RespectAbility is proud to partner with Lifetime for the release of SAFE ROOM, premiering on Lifetime on Saturday, January 15 at 8/7c. SAFE ROOM is a suspense-filled thriller about Ian, a teenage boy who accidentally witnesses a break-in and murder across the street from his home, and his mother who will stop at nothing to protect him. The film authentically casted actor Nik Sanchez in the role of Ian, who is autistic.
For more information on autism and autism advocacy, RespectAbility and Lifetime encourage you to check out these organizations and the amazing work they are doing.
The Autistic Self Advocacy Network seeks to advance the principles of the disability rights movement with regard to autism. ASAN believes that the goal of autism advocacy should be a world in which autistic people enjoy equal access, rights, and opportunities.
The mission of Autistic Women & Nonbinary Network (AWN) is to provide community, support, and resources for Autistic women, girls, transfeminine and transmasculine nonbinary people, trans people of all genders, Two Spirit people, and all others of marginalized genders.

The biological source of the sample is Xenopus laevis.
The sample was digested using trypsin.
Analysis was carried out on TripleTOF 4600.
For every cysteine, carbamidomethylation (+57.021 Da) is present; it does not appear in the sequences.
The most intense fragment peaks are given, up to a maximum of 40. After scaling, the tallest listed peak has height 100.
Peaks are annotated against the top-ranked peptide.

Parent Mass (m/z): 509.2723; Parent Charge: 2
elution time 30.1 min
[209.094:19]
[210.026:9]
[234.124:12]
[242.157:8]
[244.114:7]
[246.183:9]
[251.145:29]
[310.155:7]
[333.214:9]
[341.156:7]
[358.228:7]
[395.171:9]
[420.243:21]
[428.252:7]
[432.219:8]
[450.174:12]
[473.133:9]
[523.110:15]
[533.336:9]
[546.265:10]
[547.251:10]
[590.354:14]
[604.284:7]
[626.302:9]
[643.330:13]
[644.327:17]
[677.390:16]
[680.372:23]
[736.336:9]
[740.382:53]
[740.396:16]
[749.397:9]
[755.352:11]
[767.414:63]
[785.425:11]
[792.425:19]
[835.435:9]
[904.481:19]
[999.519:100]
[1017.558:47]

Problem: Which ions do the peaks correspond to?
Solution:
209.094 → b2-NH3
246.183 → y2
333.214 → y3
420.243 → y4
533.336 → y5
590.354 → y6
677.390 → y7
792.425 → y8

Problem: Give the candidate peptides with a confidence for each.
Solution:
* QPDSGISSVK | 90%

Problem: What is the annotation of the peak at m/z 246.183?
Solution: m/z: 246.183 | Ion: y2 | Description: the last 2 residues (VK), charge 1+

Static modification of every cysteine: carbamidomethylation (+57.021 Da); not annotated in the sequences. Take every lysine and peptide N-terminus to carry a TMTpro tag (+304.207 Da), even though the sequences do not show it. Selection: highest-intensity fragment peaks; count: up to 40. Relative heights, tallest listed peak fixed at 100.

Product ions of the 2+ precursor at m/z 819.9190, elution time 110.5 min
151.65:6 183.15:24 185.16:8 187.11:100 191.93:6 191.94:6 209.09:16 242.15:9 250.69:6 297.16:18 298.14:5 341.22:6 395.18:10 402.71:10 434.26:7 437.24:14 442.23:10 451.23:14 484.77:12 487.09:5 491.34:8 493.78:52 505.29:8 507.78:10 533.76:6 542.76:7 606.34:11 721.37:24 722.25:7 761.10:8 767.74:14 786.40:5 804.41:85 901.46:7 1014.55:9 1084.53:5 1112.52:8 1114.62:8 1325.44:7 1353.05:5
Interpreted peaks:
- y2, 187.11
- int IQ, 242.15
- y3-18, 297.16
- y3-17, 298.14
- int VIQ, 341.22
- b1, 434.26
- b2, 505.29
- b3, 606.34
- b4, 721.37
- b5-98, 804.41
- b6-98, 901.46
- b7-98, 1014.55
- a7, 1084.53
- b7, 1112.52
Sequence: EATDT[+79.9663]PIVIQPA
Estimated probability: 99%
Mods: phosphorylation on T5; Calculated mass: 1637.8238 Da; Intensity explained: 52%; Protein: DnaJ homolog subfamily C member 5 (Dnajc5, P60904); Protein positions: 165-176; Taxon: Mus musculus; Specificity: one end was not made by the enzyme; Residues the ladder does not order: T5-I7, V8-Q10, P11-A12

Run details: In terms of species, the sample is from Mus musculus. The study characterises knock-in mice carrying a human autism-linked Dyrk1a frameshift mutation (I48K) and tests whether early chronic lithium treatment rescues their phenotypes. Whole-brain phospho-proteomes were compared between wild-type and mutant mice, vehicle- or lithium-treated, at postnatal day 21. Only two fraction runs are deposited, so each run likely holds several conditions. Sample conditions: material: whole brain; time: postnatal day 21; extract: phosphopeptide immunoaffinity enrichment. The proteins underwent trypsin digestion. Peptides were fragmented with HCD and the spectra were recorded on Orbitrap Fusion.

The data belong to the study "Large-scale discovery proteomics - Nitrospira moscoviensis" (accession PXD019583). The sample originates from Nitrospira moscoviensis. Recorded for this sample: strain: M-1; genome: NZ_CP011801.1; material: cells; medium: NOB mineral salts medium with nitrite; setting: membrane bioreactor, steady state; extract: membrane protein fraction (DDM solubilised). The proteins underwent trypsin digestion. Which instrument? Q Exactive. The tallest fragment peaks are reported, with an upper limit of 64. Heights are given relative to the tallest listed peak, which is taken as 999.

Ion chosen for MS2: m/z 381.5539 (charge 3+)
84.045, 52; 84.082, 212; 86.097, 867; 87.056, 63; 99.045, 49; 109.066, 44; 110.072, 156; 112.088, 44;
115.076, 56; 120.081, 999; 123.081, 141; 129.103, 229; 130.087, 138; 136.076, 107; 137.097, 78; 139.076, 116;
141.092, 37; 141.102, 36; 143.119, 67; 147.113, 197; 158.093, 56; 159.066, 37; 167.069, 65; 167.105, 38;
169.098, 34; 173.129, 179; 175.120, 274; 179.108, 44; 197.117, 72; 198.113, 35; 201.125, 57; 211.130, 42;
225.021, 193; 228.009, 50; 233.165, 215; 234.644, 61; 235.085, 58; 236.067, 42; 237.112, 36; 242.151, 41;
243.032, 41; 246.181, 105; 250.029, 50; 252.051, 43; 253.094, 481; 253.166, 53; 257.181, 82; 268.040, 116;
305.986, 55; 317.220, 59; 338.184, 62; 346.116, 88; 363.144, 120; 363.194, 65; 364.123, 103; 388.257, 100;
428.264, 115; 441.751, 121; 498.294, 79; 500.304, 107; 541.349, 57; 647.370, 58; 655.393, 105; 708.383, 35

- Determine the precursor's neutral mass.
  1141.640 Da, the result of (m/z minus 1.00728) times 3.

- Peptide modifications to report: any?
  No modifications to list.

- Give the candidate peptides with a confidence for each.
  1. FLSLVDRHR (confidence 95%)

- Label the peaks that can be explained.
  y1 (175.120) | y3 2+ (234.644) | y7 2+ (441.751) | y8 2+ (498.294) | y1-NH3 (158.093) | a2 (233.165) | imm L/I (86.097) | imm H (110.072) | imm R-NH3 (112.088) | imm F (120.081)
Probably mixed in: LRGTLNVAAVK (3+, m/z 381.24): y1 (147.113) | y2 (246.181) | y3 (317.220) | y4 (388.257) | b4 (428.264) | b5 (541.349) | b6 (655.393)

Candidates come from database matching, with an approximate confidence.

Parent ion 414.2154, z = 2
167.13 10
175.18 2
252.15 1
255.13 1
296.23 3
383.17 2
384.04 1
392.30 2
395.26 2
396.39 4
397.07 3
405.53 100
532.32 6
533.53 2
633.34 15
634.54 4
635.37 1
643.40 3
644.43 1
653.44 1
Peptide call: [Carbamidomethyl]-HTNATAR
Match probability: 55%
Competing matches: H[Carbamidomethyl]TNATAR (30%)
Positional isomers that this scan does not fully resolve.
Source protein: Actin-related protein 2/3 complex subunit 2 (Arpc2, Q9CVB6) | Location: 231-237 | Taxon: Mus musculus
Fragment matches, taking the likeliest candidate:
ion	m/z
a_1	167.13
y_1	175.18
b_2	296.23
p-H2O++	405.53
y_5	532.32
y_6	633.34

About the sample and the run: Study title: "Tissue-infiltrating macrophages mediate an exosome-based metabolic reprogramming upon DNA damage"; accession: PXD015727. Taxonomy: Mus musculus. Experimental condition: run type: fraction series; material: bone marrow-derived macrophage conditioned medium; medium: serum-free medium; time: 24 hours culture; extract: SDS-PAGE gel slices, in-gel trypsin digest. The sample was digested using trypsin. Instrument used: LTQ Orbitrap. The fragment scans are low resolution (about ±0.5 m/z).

Autastic champions late-diagnosed and BiPOC autistic individuals and is one of the largest spaces for autistics of color. Autastic offers communities, events, resources, and education for anyone who learned they’re autistic well into adulthood.
Putting the “house” in Felicity House is important to us. We have created the ideal place for women with autism to call their own. The house is unique, creative, flexible and welcoming, you’ll feel it the moment you walk through our doors at 25 East 22nd street in Manhattan.
NEXT for AUTISM transforms the national landscape of services for people with autism by strategically designing, launching, and supporting innovative programs. We believe that individuals with autism have the potential to live fulfilling, productive lives when supported by excellent services and connected to their communities. We continually ask, what’s next for people on the autism spectrum?
Today we simply don’t know enough about autism. SPARK—a landmark autism research project—aims to make important progress possible. SPARK stands for ‘Simons Foundation Powering Autism Research,’ and the mission is simple: we want to speed up research and advance our understanding of autism to help improve lives.